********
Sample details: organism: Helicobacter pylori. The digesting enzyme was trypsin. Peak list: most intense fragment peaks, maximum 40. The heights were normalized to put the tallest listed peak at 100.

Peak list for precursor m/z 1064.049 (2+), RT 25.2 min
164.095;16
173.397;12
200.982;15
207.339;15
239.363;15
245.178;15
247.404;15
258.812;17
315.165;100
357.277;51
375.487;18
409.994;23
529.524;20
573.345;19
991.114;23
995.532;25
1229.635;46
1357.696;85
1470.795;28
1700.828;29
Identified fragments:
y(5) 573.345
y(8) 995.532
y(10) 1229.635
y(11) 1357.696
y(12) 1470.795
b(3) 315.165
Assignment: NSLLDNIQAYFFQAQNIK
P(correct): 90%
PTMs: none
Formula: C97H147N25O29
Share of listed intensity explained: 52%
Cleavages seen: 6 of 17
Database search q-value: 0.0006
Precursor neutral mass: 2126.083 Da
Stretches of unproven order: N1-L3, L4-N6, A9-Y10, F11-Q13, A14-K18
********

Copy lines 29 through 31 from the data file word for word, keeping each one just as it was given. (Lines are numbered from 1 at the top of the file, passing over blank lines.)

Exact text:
b(3) 315.165
Assignment: NSLLDNIQAYFFQAQNIK
P(correct): 90%